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A bioactive terrarium (or vivarium) is a terrarium for housing one or more terrestrial animals which also includes populations of small invertebrates and microorganisms to consume and break down the waste products of the primary species. This population of decomposers is colloquially referred to as the "cleanup crew" (abbr. "CUC"), and can include terrestrial isopods, springtails, earthworms, millipedes, and various beetles as determined by compatibility with the habitat of the primary species (e.g. tropical rainforest vs. desert). In a fully functional bioactive terrarium, all of the waste products will be broken down by the cleanup crew, eliminating the need for cage cleaning and preventing odors. While most bioactive terrariums are also naturalistic (with live plants, soil, lighting, and naturalistic decor), a terrarium may be bioactive without being naturalistic, and naturalistic without being bioactive).
Although any enclosure can be made bioactive by addition of a "cleanup crew" and appropriate substrate, such enclosures are almost always naturalistic terraria constructed of PVC, wood, glass and/or acrylic; bioactive enclosures in "rack" style caging is uncommon.
Bioactive enclosures require some form of particulate substrate to provide habitat for the cleanup crew. The choice of substrate is typically determined by the habitat of the primary species (e.g. jungle vs desert), and created by mixing a variety of components such as organic topsoil (free of pesticides and non-biological fertilizers), peat, coco fiber, sand, long-fiber sphagnum moss, cypress mulch, and orchid bark in varying proportions. In wet habitats, there is typically a layer of coarse rocks beneath the substrate to allow drainage, separated from the overlying substrate with a fine plastic mesh. Additionally, some bioactive terraria include leaflitter, which can serve as food and microhabitat for the cleanup crew.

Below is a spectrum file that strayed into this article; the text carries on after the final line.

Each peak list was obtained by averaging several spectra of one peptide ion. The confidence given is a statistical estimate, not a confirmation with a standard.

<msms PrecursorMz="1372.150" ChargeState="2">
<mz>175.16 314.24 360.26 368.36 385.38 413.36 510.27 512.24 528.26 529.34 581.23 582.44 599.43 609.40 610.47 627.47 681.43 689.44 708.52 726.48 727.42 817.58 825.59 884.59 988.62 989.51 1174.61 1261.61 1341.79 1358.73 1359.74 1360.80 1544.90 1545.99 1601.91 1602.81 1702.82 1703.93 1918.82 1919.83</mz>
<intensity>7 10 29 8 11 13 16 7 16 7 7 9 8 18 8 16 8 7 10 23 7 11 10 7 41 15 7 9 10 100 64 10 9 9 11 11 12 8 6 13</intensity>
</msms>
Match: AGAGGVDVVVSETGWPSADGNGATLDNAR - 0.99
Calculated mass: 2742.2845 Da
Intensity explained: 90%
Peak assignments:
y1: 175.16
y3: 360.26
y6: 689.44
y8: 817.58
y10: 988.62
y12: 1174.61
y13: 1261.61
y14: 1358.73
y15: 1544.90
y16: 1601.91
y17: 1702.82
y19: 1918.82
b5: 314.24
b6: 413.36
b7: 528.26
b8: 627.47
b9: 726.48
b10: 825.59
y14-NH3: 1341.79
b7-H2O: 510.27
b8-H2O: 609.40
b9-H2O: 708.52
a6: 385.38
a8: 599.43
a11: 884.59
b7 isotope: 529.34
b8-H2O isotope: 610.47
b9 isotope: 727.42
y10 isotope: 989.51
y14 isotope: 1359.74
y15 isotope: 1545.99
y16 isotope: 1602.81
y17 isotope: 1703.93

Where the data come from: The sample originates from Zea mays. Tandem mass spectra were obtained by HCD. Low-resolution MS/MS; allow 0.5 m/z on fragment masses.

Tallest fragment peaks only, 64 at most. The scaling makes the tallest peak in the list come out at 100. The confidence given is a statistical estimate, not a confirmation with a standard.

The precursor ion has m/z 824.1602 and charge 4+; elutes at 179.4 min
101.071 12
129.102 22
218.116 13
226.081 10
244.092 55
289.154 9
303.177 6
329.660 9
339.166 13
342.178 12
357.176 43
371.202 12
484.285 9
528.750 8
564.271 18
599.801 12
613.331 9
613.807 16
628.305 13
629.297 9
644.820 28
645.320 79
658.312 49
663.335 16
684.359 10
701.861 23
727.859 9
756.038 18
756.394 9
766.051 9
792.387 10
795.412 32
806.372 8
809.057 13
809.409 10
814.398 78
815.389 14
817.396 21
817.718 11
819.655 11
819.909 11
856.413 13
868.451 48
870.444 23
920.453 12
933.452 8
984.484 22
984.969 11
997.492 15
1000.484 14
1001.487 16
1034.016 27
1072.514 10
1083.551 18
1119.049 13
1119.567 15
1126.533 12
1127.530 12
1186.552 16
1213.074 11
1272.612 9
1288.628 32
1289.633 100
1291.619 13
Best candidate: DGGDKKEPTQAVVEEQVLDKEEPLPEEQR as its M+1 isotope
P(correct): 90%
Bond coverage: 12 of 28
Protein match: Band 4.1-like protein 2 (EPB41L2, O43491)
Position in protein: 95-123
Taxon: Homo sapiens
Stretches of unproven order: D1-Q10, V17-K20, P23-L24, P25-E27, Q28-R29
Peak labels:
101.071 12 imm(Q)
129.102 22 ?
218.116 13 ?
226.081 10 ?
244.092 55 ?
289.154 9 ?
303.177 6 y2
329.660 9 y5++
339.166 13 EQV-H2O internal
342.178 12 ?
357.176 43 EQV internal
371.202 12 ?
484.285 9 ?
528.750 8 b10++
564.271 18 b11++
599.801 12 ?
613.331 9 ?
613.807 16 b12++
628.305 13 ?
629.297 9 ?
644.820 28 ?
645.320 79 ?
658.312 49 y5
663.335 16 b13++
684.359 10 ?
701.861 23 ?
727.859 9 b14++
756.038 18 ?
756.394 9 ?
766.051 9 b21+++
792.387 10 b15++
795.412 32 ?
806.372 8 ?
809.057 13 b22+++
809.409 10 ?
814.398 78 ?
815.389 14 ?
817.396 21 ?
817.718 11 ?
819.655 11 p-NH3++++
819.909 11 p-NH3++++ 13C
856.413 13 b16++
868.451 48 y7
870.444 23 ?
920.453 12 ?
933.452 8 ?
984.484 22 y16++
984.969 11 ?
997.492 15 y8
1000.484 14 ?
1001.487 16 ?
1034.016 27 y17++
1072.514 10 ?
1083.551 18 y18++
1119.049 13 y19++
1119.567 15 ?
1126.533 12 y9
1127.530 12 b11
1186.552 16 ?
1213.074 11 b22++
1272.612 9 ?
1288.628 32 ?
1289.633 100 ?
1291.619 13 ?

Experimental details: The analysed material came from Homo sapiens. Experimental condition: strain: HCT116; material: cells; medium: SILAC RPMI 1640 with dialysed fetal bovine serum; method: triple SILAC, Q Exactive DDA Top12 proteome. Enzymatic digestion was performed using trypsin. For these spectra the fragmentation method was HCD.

Waste products of the primary species are consumed by a variety of smaller invertebrates, termed a "cleanup crew". These can include terrestrial isopods, springtails, earthworms, millipedes, and various beetles, with different species being preferred in different habitats - the cleanup crew for a tropical rainforest bioactive terrarium may rely primarily on springtails, isopods, and earthworms, while a desert habitat would use mostly beetles. If the primary species is insectivorous, they may consume insects in the cleanup crew, and thus the cleanup crew must have sufficient retreats to avoid being completely depopulated.
Additionally, bioactive terraria typically have a flourishing population of bacteria and other microorganisms which break down the wastes of the cleanup crew and primary species. Fungi may occur, and, if non-toxic, may provide food for the cleanup crew and primary species.